As the Dust Settles Are You Ready for the Future?

Stephen Mulligan
On: 1 May 2015
Share this post

The collapse of the Celtic Tiger in 2008 has defined the Irish economy for more than seven years now. It forced the closure of hundreds of small-medium businesses. Those that survived did so through savvy business and change in the way they operate.

As the economy strengthens again, the organisations that changed their processes are now perfectly placed to grow their influence on the market. So how are these modern Irish businesses different to their pre-crash counterparts?

Lauren Walker, Big Data/ Analytics Leader at IBM UK & Ireland, puts it like this:

“Besides analysing their own data to learn how they have performed in the past, businesses need to be able to look forward and change before the market does. It’s this data that allows SMEs to provide personalisation and customisation tailored to the specific needs and wants of individual consumers.”

Here are some examples of best practices that modern Irish businesses need to get right to grow and prosper.

Be where your customers are

Social media engagement is no longer an optional extra in business strategy. From the emerging millennial generation of so-called ‘digital natives’ onwards, customers now expect to contact a business in the way that suits them – wherever they are, on whatever device they are using, with whatever medium they have available.

This contact may be via a posted letter (imagine!), a phone call, a tweet, an email, a Facebook post or an instant message. As far as the Customer Service agent who receives the communication is concerned, it is a customer contact. The channel through which it arrived should not be the arbiter of how it is dealt with. The Customer Relationship Management (CRM) system must be integrated to provide the agent with the same detail regardless of the incoming channel, thus ensuring the customer gets excellent service, first time, every time.

Businesses who understand and embrace online communities will succeed and grow. Those who don’t will struggle to compete, as customers seek out and support businesses that understand the social world we are now living in. The power dynamic has shifted massively towards the consumer as recommendations and referrals convey reputation upon a company – positively or negatively.

Use the cloud to your advantage

Do I want my company to use these technologies to work in a better way?

If yes, do I want to take on all the overhead of managing this service myself? Is that core to my business or should I let someone else manage that for me?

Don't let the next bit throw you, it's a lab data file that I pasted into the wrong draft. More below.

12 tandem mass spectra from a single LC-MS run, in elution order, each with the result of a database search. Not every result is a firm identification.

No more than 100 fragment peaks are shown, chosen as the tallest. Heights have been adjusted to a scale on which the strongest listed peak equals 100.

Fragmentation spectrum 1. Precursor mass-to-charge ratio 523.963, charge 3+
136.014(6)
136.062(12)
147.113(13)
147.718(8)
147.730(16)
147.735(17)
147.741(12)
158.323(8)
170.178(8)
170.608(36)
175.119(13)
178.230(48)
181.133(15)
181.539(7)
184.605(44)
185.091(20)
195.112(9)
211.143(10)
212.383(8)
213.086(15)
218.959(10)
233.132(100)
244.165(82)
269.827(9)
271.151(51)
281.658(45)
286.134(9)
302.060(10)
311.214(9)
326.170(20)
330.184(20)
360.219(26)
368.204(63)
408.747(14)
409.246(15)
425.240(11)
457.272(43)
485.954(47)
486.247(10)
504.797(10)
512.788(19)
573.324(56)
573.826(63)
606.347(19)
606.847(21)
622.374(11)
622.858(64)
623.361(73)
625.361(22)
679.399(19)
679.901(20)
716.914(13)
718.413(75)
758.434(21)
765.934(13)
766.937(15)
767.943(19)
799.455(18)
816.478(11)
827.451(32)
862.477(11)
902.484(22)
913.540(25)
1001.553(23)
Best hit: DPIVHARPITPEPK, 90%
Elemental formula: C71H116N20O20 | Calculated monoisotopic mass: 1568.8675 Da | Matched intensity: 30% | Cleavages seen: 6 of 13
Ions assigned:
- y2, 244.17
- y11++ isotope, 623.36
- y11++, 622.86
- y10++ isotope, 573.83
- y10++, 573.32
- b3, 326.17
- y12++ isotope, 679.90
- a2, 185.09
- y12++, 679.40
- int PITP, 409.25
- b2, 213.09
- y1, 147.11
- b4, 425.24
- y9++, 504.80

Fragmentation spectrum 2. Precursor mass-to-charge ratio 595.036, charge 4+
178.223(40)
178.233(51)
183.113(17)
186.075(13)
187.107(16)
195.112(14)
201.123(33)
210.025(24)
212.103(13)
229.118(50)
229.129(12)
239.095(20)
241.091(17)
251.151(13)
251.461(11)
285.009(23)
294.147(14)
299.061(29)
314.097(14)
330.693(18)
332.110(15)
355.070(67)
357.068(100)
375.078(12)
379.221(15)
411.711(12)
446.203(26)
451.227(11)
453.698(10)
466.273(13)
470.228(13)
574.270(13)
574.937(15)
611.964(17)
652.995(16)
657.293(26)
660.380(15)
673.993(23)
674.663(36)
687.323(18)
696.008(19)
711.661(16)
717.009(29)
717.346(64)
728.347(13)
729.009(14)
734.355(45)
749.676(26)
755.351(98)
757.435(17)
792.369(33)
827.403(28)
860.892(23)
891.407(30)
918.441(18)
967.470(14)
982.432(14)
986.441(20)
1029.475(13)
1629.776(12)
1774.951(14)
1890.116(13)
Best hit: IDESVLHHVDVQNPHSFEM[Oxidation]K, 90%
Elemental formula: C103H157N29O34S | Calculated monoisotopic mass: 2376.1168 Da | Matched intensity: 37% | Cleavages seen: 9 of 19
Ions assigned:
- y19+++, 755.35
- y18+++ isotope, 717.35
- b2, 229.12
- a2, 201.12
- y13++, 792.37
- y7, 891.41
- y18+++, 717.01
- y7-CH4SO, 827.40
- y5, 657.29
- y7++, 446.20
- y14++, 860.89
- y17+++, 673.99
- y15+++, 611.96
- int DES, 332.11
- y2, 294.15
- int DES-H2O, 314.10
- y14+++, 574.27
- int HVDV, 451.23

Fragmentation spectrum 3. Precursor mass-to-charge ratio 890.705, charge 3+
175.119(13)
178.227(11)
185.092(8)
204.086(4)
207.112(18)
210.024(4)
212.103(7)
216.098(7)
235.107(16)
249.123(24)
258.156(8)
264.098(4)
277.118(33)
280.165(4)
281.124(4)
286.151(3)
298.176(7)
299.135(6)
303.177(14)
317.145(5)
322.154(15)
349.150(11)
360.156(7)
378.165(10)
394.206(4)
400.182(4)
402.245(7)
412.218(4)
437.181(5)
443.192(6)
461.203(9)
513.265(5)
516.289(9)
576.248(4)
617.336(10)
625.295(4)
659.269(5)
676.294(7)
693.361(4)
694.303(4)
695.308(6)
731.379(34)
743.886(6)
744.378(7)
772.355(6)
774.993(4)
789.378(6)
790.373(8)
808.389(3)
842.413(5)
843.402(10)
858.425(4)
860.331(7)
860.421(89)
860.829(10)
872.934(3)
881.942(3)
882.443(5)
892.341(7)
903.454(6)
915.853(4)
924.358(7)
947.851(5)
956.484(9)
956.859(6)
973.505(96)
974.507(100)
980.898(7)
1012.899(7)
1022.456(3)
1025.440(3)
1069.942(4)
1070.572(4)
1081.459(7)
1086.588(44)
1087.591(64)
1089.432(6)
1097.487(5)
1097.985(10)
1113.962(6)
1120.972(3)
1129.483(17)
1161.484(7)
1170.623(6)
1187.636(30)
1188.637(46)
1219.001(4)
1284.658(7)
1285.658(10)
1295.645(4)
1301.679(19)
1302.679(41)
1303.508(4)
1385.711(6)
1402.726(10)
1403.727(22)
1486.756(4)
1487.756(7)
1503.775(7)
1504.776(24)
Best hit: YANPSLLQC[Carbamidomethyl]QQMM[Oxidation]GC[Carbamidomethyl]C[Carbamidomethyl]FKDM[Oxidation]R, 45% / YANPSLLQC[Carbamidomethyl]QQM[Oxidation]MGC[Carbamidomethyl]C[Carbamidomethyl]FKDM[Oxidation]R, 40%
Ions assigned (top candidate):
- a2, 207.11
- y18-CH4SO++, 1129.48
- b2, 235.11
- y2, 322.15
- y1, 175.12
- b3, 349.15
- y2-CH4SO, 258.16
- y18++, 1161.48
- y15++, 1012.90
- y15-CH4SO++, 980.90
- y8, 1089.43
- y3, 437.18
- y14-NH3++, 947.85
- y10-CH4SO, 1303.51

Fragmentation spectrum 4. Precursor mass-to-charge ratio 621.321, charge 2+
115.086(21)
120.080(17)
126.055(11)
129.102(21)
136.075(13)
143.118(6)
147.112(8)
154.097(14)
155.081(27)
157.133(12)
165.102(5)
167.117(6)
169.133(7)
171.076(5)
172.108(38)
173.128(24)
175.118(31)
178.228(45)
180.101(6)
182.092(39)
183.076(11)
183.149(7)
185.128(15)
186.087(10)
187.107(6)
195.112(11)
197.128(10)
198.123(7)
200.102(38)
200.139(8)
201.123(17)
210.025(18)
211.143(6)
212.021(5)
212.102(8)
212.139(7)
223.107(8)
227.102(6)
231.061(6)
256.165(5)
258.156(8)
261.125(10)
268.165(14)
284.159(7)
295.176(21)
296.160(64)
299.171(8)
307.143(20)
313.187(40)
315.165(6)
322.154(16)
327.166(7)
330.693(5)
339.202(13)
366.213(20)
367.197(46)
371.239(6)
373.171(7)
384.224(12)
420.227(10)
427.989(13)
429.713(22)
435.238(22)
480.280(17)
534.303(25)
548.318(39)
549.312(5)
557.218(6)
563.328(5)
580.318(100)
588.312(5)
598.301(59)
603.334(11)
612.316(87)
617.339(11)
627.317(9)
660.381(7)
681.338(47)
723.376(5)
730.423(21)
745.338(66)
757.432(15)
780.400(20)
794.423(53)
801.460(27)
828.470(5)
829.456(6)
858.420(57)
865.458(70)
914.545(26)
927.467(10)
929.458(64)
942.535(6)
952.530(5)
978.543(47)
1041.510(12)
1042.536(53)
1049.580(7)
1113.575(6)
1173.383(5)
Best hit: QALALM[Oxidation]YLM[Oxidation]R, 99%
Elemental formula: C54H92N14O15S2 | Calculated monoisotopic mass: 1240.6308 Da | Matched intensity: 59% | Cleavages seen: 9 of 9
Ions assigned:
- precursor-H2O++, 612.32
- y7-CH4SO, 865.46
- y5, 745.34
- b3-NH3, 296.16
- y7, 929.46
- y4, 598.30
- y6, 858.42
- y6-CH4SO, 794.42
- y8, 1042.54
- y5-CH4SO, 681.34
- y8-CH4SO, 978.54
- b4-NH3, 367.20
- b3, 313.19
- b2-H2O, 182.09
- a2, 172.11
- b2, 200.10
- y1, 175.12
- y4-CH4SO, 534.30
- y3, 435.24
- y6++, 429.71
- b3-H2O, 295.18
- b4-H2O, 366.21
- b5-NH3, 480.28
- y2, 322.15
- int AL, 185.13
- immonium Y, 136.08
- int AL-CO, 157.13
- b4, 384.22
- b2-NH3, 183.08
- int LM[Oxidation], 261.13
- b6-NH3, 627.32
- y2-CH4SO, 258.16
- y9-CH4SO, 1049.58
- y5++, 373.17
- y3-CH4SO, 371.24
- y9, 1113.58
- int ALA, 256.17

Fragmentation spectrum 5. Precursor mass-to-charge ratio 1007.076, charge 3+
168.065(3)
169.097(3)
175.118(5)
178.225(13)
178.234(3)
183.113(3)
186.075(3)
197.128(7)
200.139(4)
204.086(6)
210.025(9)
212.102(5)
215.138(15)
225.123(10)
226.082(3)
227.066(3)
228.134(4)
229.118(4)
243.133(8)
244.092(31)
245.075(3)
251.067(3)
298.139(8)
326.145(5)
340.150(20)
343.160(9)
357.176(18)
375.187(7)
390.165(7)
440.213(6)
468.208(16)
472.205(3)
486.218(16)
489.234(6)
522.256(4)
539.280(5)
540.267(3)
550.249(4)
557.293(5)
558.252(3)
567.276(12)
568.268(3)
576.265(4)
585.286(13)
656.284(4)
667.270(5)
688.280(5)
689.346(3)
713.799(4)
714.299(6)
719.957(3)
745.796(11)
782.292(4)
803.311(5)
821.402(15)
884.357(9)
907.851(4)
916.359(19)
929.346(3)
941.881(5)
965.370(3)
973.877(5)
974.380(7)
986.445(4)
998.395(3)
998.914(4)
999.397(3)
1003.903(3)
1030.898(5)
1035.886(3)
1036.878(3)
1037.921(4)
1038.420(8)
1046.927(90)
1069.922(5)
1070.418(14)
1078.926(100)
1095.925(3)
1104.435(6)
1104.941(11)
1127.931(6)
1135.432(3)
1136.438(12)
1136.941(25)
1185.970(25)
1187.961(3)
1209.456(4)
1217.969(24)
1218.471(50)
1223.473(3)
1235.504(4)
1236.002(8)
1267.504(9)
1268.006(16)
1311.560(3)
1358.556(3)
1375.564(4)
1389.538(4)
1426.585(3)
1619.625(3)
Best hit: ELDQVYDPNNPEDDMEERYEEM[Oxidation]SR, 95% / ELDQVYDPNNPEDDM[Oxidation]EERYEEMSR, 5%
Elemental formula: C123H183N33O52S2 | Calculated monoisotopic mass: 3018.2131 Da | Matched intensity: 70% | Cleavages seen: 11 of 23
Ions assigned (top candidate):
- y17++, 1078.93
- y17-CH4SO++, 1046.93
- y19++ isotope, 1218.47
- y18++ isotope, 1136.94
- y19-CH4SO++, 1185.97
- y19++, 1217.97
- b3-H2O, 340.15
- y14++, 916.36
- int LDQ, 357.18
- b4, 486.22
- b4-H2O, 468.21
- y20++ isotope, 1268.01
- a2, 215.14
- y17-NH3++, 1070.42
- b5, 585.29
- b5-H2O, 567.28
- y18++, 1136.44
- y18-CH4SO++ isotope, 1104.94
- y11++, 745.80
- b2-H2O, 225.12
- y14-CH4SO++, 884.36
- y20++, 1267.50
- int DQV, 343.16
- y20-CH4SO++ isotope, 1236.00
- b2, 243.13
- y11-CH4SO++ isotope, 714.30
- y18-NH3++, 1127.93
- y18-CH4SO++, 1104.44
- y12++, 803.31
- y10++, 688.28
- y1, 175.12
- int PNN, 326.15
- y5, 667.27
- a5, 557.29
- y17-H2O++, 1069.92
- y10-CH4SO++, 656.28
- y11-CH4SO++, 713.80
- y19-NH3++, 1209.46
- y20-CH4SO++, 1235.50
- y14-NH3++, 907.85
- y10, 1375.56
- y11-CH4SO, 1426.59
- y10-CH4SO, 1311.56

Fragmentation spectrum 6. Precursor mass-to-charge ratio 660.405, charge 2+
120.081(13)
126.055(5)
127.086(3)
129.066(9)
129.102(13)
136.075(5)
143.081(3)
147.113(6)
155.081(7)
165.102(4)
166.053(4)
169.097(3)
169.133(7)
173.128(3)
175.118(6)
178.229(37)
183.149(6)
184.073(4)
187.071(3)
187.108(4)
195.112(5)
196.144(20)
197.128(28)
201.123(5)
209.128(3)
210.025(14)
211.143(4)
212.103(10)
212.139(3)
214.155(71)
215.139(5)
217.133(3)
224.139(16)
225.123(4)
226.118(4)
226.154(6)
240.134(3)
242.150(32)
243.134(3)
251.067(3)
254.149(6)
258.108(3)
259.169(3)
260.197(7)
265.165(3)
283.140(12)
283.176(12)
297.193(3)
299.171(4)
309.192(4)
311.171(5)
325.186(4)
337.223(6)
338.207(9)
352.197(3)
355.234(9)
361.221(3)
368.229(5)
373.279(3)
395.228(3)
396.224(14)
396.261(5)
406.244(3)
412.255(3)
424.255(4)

Or to put it another way: do I want a glass of milk or do I want run a dairy farm?

Using the cloud to provide some or all of the services you need, allows you to concentrate on solving your business problems with the best available (and always up to date) technology, without having to incur high capital expenditure for IT infrastructure. It also means you don’t need to retain extensive and expensive IT staff to secure, operate, upgrade and maintain the systems. Your cloud partner takes on all of this for you and charges you a simple per-user-per-month fee. If you are an IT leader within your company, this is a model you need to become aware of and embrace. Daryl Plummer from Gartner nails the reason why:

“Line-of-business leaders everywhere are bypassing IT departments to get applications from the cloud (also known as software as a service, or SaaS) and paying for them like they would a magazine subscription. And when the service is no longer required, they can cancel that subscription with no equipment left unused in the corner.”

The benefits of cloud are many and varied – from so called elastic computing, where you can add capacity for busy periods and then reduce it when demand eases, to the cost control and cash-flow predictability of a per-month charging model. Risk management, disaster recovery (DR) and governance are further reasons to move to the cloud. The cloud offers a way to de-risk business, removing critical data and infrastructure off-site and spreading it over multiple high-quality data centres.

For some businesses, the idea of losing any element of control over their systems is unthinkable. This is where hybrid and private cloud models have gained in popularity. Hybrid cloud is an architectural approach that mimics some elements of traditional on-premise computing while delivering the de-risking benefits that your business needs. Perhaps, for example, it’s your server that you purchase but it’s managed and hosted off-site by a third party provider. Or, perhaps, the service is delivered to you from the cloud, but over a private encrypted data-link rather than the open internet. Private cloud by comparison is where you move your resources to data centre space that is dedicated to just your company and you have private data links to your locations. You retain control of the infrastructure and the service (and therefore the costs associated with these) but gain the benefits of the cloud architecture.

There are many models and options that can work in conjunction with your risk, disaster recovery and governance needs and your cloud service provider will be able to assist and guide you in these decisions.

The social and cloud trends are not, it seems, merely going to be passing fads, but are genuine shifts in direction for the industry. As we all now emerge blinking into the sun from the dust of recent years, these technological revolutions that have happened in the meantime represent a major opportunity for businesses large and small to succeed and grow.